Effects of fentanyl on isoflurane minimum alveolar concentration in New Zealand White rabbits (Oryctolagus cuniculus)

Linda S. Barter Department of Surgical and Radiological Sciences, School of Veterinary Medicine, University of California-Davis, Davis, CA 95616.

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Michelle G. Hawkins Department of Medicine and Epidemiology, School of Veterinary Medicine, University of California-Davis, Davis, CA 95616.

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Bruno H. Pypendop Department of Surgical and Radiological Sciences, School of Veterinary Medicine, University of California-Davis, Davis, CA 95616.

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Abstract

OBJECTIVE To determine effects of increasing plasma fentanyl concentrations on the minimum alveolar concentration (MAC) of isoflurane in rabbits.

ANIMALS 6 adult female New Zealand White rabbits (Oryctolagus cuniculus).

PROCEDURES Rabbits were anesthetized with isoflurane in oxygen; ventilation was controlled and body temperature maintained between 38.5° and 39.5°C. Fentanyl was administered IV by use of a computer-controlled infusion system to achieve 6 target plasma concentrations. Isoflurane MAC was determined in duplicate by use of the bracketing technique with a supramaximal electrical stimulus. Blood samples were collected for measurement of plasma fentanyl concentration at each MAC determination. The MAC values were analyzed with a repeated-measures ANOVA followed by Holm-Sidak pairwise comparisons.

RESULTS Mean ± SD plasma fentanyl concentrations were 0 ± 0 ng/mL (baseline), 1.2 ± 0.1 ng/mL, 2.2 ± 0.3 ng/mL, 4.4 ± 0.4 ng/mL, 9.2 ± 0.4 ng/mL, 17.5 ± 2.6 ng/mL, and 36.8 ± 2.4 ng/mL. Corresponding mean values for isoflurane MAC were 1.92 ± 0.16%, 1.80 ± 0.16%, 1.60 ± 0.23%, 1.46 ± 0.22%, 1.12 ± 0.19%, 0.89 ± 0.14%, and 0.70 ± 0.15%, respectively. Isoflurane MAC for plasma fentanyl concentrations ≥ 2.2 ng/mL differed significantly from the baseline value. In 3 rabbits, excessive spontaneous movement prevented MAC determination at the highest plasma fentanyl concentration.

CONCLUSIONS AND CLINICAL RELEVANCE Fentanyl reduced isoflurane MAC by approximately 60% in New Zealand White rabbits. Further studies will be needed to investigate the cardiorespiratory effects of isoflurane and fentanyl combinations in rabbits; however, fentanyl may prove to be a useful adjunct to inhalation anesthesia in this species.

Abstract

OBJECTIVE To determine effects of increasing plasma fentanyl concentrations on the minimum alveolar concentration (MAC) of isoflurane in rabbits.

ANIMALS 6 adult female New Zealand White rabbits (Oryctolagus cuniculus).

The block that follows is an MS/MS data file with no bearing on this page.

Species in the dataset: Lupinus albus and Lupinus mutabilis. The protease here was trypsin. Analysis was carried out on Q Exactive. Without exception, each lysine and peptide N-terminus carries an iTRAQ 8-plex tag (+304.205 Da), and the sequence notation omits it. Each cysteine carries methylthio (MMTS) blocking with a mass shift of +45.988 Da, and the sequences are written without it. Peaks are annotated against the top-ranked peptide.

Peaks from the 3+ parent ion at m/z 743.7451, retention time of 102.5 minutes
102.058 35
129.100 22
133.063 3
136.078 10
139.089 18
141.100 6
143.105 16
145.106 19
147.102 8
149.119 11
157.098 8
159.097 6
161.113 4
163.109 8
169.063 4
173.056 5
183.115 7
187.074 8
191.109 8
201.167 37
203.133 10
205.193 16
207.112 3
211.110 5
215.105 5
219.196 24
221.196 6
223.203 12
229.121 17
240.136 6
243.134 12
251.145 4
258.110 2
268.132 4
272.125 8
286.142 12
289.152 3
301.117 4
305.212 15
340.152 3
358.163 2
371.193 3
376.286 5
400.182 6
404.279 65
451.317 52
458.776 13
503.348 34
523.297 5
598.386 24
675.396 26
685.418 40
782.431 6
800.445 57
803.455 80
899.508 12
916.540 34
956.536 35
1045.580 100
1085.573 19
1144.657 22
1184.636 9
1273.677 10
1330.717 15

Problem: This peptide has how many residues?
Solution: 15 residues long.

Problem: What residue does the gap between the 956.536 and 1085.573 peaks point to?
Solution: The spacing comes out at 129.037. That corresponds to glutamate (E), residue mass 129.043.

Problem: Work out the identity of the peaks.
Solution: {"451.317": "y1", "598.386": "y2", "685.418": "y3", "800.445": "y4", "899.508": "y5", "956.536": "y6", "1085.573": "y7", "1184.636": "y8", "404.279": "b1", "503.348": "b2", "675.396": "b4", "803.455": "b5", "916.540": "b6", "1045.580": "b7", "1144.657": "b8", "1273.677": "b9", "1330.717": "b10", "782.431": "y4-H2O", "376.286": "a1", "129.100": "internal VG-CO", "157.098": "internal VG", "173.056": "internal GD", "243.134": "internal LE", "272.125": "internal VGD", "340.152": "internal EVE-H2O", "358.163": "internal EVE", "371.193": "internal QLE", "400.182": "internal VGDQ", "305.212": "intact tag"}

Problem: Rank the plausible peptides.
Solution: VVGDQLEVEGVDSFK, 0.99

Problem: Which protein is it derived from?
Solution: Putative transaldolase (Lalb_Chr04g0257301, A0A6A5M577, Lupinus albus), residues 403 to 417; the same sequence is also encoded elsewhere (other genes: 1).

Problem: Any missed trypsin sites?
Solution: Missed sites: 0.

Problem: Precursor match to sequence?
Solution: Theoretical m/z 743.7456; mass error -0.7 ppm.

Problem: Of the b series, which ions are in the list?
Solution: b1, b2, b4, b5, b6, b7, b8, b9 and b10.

PROCEDURES Rabbits were anesthetized with isoflurane in oxygen; ventilation was controlled and body temperature maintained between 38.5° and 39.5°C. Fentanyl was administered IV by use of a computer-controlled infusion system to achieve 6 target plasma concentrations. Isoflurane MAC was determined in duplicate by use of the bracketing technique with a supramaximal electrical stimulus. Blood samples were collected for measurement of plasma fentanyl concentration at each MAC determination. The MAC values were analyzed with a repeated-measures ANOVA followed by Holm-Sidak pairwise comparisons.

RESULTS Mean ± SD plasma fentanyl concentrations were 0 ± 0 ng/mL (baseline), 1.2 ± 0.1 ng/mL, 2.2 ± 0.3 ng/mL, 4.4 ± 0.4 ng/mL, 9.2 ± 0.4 ng/mL, 17.5 ± 2.6 ng/mL, and 36.8 ± 2.4 ng/mL. Corresponding mean values for isoflurane MAC were 1.92 ± 0.16%, 1.80 ± 0.16%, 1.60 ± 0.23%, 1.46 ± 0.22%, 1.12 ± 0.19%, 0.89 ± 0.14%, and 0.70 ± 0.15%, respectively. Isoflurane MAC for plasma fentanyl concentrations ≥ 2.2 ng/mL differed significantly from the baseline value. In 3 rabbits, excessive spontaneous movement prevented MAC determination at the highest plasma fentanyl concentration.

CONCLUSIONS AND CLINICAL RELEVANCE Fentanyl reduced isoflurane MAC by approximately 60% in New Zealand White rabbits. Further studies will be needed to investigate the cardiorespiratory effects of isoflurane and fentanyl combinations in rabbits; however, fentanyl may prove to be a useful adjunct to inhalation anesthesia in this species.

Opioids are commonly administered because of their analgesic properties. Fentanyl is a potent short-acting member of the class of μ-opioid agonists that is used as an analgesic and, in some species, to reduce inhalation anesthetic requirements (defined by a reduction in MAC). In addition to providing analgesia, opioid–inhalation anesthetic combinations have been associated with beneficial cardiovascular effects, which are thought to be related to opioid-induced MAC reduction. Fentanyl is considered to have minimal effects on the cardiovascular system, except that it reduces heart rate in some species.1 Fentanyl is, however, a potent respiratory depressant.1 The mortality rate related to anesthesia is higher in rabbits than in dogs and cats.2 This may, in part, result from the extreme cardiovascular depression associated with inhalation anesthesia in this species.3